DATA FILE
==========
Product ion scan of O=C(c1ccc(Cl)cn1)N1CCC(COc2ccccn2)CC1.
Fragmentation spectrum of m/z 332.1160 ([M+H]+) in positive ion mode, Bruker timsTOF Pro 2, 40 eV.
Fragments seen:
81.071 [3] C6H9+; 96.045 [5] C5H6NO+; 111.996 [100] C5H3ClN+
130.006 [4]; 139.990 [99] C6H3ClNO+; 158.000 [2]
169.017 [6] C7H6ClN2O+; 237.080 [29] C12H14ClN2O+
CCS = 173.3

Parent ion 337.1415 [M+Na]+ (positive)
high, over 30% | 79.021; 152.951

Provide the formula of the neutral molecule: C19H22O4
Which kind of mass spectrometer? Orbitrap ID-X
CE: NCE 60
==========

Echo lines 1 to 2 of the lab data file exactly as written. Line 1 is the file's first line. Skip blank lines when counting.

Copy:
Product ion scan of O=C(c1ccc(Cl)cn1)N1CCC(COc2ccccn2)CC1.
Fragmentation spectrum of m/z 332.1160 ([M+H]+) in positive ion mode, Bruker timsTOF Pro 2, 40 eV.